[00:02:58] Dr. Christoph Correll Educating patients about the benefits of LAIs often results in greater acceptance. A 2013 study by Potkin and colleagues found that after clinicians address the issues causing patient resistance, more than half of the patients agreed to start an LAI treatment. Patients who started LAI treatment then reported perceiving more rapid symptom improvement and greater overall efficacy than they had experienced in the past with oral antipsychotics. Like their oral counterparts, LAIs vary considerably in the propensity to cause certain adverse effects that can interfere with patient acceptability and functioning, including sedation, weight gain, metabolic side effects, extrapyramidal symptoms and prolactin elevation, as well as related sexual side effects. And these differences can be used to guide the oral and then LAI selection that might be most appropriate to the given patient in front of us. 

[00:04:04] Dr. Christoph Correll Paliperidone palmitate is now available not only in a one-monthly and three-monthly, but also a six-monthly injection formulation, making it the first LAI antipsychotic agent to extend the dosing administration beyond the typical monthly or even two-monthly dosing interval. These longer duration formulations have demonstrated a low propensity for adverse events and a high rate of symptom remission, with reductions of positive and negative symptoms indicating meaningful functional remission. The reduced dosing frequency has a favorable impact on patient preference and diminishes the burdensome aspects of treatment, increasing patients' likelihood for treatment continuity, which is crucial. 

EPISODE 6: EXPECTED RESULTS

[00:00:05] Dr. Christoph Correll In general, long-acting injectable antipsychotics, or LAIs, are very well tolerated and efficacious. Relapse rates with LAIs have been shown to be significantly and clinically meaningfully lower than with oral treatment across actually all three available study designs, which includes randomized controlled trials, cohort studies where the clinician chooses either to use an oral or an LAI treatment, and especially in mirror image studies where the patient acts at their own control, which emulates clinical practice the most. We compare the time before we make a change to the time after we made the change, and in this case, the change is switching from an oral to an LAI medication.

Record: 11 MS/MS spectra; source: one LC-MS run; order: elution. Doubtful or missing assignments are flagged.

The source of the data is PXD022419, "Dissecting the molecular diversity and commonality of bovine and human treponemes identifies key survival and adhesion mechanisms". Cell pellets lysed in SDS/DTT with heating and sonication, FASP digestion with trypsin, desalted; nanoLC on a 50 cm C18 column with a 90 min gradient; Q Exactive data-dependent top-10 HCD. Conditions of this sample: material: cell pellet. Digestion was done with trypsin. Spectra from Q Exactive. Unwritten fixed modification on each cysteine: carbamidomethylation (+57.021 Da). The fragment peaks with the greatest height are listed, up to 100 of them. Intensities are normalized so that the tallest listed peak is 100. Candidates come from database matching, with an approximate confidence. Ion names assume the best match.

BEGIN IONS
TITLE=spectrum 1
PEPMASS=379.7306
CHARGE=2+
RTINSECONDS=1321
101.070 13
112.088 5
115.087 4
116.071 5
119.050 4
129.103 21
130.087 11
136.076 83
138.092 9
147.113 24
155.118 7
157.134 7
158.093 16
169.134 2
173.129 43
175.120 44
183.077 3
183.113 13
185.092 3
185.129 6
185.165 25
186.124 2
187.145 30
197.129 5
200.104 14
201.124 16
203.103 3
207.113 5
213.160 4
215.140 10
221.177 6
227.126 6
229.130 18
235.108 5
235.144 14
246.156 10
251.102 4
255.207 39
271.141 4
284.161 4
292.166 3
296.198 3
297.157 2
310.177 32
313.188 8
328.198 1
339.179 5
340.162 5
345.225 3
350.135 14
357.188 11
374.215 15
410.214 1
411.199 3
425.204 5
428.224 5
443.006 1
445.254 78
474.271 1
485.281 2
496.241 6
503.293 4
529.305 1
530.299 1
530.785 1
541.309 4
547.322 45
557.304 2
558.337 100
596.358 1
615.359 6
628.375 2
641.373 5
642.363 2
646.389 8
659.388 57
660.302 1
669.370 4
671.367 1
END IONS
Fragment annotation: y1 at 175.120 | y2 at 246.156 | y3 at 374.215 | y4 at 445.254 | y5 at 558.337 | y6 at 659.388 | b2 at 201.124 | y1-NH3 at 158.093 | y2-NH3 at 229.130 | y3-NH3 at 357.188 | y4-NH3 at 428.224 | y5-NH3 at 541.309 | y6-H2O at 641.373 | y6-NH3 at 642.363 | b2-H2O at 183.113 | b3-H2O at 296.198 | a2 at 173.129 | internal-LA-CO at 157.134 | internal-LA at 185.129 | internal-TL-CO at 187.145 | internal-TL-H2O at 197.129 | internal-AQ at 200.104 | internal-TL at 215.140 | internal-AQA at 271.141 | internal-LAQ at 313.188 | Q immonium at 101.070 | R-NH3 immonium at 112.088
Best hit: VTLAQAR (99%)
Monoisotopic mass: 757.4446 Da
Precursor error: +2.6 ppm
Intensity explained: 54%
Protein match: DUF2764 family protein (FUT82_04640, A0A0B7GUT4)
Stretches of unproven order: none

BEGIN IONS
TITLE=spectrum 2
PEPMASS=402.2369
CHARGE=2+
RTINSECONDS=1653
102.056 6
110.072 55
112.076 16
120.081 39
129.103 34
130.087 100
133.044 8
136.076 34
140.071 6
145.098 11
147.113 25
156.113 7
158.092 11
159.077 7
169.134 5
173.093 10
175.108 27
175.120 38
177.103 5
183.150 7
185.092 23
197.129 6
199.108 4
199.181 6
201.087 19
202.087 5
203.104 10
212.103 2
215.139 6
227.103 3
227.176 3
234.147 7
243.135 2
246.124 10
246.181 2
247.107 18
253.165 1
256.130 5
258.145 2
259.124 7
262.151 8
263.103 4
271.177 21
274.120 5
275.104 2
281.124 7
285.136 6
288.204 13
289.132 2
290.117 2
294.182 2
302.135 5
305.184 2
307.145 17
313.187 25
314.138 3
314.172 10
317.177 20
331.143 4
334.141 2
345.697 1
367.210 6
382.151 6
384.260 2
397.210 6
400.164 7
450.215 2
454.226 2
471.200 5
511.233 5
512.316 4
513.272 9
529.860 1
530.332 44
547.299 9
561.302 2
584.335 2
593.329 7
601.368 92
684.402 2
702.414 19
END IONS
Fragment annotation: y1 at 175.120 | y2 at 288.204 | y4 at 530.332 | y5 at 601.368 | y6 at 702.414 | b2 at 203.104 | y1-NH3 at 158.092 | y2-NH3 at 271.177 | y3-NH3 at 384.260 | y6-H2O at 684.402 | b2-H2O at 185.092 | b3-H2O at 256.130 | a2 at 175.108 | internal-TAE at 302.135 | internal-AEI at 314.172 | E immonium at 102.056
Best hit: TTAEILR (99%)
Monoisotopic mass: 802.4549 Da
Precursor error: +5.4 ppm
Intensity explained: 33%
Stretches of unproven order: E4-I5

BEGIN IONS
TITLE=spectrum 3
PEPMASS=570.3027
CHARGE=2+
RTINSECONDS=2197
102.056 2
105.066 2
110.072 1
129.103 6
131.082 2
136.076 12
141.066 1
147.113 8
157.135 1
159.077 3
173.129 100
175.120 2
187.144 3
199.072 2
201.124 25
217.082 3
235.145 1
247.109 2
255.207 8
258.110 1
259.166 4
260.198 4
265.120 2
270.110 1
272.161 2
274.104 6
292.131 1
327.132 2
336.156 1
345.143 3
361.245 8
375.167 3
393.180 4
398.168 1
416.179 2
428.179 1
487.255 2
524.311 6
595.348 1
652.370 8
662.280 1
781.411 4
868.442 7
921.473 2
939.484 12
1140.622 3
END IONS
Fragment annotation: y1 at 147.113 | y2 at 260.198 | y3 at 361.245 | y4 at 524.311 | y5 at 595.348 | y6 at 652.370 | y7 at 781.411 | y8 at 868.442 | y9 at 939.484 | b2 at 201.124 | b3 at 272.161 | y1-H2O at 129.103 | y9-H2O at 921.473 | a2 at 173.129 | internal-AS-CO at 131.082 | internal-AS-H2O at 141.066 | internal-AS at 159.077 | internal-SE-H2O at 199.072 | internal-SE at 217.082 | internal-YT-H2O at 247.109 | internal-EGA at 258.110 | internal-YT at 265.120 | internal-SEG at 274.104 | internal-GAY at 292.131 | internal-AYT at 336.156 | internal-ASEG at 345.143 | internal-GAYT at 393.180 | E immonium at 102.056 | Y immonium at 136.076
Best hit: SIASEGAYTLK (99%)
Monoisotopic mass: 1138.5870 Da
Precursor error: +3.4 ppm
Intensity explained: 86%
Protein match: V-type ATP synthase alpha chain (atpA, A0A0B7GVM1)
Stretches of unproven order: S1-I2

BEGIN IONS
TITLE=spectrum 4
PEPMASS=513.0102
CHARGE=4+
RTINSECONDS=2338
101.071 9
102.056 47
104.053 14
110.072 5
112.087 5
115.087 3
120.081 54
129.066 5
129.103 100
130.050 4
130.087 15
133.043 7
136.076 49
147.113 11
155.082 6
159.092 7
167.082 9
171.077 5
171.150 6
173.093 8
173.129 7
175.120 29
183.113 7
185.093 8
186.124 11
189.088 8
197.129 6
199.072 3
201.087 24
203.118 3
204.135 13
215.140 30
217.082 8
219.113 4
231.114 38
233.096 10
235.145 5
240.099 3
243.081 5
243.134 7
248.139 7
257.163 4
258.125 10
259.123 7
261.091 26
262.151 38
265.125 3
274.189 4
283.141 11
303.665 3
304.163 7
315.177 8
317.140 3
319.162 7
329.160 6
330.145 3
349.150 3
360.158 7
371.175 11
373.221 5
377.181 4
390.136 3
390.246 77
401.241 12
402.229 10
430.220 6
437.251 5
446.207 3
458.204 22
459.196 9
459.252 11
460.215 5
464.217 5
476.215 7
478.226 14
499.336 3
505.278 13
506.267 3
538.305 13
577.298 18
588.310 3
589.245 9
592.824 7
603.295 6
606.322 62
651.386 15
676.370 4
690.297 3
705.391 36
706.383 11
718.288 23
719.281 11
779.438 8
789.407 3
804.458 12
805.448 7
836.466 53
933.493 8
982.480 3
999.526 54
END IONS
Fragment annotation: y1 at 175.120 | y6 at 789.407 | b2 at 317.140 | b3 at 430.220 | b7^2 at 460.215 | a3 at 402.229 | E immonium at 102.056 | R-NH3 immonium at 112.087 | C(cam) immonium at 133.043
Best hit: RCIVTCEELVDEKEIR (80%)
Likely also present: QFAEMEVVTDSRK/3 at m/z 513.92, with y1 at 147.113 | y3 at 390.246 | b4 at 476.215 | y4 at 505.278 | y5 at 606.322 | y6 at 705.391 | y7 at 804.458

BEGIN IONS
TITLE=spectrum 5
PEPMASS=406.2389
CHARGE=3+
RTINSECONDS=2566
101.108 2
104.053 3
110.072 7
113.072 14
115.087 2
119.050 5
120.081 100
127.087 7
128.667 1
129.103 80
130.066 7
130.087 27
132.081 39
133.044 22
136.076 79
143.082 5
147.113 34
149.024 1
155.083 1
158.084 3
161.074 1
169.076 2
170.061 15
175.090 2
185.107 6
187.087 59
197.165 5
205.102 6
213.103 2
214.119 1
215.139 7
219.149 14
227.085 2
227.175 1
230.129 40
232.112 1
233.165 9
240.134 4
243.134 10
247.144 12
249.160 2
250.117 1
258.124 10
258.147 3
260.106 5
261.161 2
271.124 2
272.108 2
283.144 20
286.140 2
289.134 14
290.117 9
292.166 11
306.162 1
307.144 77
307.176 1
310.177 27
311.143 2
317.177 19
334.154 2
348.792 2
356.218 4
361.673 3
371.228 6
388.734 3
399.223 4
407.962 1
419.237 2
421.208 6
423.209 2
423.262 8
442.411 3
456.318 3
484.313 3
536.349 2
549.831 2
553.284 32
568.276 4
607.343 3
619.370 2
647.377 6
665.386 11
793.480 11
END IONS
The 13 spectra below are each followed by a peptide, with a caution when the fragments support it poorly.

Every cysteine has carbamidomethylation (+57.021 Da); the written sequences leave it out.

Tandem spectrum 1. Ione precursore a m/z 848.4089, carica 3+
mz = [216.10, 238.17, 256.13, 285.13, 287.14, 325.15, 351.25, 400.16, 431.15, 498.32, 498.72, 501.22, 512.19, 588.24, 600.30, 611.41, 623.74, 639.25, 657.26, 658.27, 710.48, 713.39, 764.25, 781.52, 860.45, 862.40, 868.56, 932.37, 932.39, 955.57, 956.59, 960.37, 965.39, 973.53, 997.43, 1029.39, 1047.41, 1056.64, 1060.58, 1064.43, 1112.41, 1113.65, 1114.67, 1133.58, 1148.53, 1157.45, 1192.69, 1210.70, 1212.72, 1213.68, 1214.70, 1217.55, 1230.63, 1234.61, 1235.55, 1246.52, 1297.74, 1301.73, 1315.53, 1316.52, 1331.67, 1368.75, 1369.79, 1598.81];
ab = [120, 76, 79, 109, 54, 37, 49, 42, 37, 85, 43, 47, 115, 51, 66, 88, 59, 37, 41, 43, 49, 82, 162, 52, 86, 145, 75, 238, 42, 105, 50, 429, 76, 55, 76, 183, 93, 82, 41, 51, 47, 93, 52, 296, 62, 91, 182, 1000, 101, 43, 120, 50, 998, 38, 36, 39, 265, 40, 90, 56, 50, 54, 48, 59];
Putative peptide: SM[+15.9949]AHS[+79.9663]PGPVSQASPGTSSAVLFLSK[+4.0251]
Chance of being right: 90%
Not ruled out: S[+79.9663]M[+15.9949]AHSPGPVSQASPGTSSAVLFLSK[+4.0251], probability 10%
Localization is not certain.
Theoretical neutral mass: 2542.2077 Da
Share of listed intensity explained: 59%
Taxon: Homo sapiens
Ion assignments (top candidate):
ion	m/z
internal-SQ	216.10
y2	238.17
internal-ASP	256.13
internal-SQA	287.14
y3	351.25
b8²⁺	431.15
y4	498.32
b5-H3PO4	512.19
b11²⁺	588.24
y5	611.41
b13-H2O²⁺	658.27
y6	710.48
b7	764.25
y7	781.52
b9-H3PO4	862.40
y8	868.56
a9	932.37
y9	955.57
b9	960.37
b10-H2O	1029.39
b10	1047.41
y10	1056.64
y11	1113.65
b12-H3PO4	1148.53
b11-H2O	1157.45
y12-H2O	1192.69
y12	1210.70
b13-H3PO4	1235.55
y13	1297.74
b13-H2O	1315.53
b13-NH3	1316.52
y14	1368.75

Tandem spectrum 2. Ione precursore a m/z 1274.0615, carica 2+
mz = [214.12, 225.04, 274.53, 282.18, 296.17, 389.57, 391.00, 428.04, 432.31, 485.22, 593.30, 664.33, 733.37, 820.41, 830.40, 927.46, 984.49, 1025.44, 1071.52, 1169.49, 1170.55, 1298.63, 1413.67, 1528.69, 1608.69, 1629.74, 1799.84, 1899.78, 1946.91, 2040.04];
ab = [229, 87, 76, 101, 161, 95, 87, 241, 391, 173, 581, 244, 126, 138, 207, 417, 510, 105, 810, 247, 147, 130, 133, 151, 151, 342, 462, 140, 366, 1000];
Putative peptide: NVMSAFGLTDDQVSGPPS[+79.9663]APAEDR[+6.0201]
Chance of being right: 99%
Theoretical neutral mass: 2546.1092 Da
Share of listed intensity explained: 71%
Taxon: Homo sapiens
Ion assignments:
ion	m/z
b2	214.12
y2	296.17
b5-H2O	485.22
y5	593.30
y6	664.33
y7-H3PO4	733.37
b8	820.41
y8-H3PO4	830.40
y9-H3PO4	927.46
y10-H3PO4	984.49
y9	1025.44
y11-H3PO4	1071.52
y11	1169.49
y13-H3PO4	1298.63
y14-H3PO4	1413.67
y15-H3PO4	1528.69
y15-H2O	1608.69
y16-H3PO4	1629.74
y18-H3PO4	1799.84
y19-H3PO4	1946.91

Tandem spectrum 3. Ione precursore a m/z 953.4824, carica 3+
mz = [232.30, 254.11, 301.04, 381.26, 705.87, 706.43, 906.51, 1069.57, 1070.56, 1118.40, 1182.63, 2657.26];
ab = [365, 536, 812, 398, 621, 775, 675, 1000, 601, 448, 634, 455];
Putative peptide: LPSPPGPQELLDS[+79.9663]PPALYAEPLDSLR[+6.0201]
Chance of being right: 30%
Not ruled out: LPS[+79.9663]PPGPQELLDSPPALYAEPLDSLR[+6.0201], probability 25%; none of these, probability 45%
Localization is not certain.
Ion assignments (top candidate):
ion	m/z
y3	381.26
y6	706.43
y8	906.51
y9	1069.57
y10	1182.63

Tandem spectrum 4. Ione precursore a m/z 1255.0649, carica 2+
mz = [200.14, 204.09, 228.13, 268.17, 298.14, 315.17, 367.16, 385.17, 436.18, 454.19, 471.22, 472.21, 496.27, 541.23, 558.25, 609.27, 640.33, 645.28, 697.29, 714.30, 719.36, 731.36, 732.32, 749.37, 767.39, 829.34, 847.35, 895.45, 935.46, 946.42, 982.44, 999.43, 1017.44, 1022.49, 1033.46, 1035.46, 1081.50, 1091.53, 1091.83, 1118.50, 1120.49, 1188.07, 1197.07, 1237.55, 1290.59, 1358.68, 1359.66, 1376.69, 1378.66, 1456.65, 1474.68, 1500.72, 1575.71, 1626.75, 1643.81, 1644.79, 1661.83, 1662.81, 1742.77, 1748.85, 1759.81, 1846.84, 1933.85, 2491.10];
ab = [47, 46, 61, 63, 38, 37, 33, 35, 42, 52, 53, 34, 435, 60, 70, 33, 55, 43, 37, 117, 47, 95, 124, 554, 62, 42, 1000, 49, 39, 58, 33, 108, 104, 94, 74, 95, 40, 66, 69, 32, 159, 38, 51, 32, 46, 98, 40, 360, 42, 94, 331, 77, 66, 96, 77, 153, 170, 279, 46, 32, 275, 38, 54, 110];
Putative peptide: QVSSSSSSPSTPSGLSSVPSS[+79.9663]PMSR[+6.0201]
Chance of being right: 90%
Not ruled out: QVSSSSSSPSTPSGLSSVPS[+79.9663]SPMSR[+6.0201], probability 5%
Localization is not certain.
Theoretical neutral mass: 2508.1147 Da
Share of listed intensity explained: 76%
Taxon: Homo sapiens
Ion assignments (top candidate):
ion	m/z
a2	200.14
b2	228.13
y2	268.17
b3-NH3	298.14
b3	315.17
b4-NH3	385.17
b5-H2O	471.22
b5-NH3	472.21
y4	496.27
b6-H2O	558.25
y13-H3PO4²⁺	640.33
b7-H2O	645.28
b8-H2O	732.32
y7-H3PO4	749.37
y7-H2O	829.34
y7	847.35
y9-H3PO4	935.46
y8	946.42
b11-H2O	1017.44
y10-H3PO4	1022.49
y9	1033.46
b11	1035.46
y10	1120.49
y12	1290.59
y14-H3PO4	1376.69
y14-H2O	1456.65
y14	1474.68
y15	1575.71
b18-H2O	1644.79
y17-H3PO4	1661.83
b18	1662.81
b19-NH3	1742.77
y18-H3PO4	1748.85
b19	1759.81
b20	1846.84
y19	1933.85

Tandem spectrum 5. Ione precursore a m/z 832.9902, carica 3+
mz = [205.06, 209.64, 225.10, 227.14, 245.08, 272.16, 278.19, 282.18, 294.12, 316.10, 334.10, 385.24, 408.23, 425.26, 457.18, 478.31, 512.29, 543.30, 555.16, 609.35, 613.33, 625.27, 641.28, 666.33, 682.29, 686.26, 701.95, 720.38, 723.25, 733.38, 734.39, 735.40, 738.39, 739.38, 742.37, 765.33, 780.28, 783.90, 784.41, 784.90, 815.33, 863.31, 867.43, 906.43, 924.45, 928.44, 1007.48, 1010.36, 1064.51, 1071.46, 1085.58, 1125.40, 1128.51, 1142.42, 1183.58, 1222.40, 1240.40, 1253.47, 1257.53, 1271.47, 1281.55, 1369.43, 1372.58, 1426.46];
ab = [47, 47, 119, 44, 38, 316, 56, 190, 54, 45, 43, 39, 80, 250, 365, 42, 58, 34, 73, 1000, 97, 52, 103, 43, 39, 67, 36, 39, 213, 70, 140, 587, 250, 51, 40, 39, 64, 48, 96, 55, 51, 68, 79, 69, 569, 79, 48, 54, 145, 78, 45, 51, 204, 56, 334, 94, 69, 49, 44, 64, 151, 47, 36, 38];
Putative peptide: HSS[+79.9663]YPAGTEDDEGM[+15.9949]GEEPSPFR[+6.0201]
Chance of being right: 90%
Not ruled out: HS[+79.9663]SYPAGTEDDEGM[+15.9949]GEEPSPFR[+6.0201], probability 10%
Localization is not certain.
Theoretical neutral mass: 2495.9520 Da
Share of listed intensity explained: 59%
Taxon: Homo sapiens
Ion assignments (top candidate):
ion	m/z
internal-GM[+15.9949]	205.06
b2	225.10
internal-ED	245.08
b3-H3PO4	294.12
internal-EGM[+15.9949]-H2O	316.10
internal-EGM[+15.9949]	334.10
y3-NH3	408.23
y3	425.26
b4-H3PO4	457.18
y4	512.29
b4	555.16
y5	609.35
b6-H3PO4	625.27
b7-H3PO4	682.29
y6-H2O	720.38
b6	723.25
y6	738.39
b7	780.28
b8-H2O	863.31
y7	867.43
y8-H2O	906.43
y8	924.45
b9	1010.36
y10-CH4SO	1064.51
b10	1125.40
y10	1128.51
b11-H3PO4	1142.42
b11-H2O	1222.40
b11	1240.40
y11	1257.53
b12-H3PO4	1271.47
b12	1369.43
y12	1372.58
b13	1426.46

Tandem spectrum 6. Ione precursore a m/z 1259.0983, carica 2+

[00:00:55] Dr. Christoph Correll The superiority of LAIs across these three designs over oral antipsychotics is in large part due to the elimination of covert non-adherence and the reduction of non-adherence in general. LAI formulations of antipsychotic drugs offer additional advantages over oral medications. Evidence shows that LAIs are not only suited for situations of poor adherence, or when oral antipsychotics don't work and have failed, but also as an excellent option for first-choice treatment and long-term maintenance treatment. Database and randomized controlled studies favor the use of LAIs in early-phase schizophrenia patients, and time to first hospitalization is significantly delayed by treatments with LAIs. 

[00:01:47] Dr. Christoph Correll Maintenance therapy is pivotal in relapse prevention, and acute and long-term objectives must be linked early in the treatment of schizophrenia. In this context, the early use of LAIs is part of a preventive, as opposed to a reactive, approach as data indicate that relapses can seriously undermine the biological, psychological and social underpinnings of subsequent treatment success. 

EPISODE 7: STEPS TO TAKE IF BREAKTHROUGH PSYCHOSIS OCCURS OR RELAPSE CONTINUES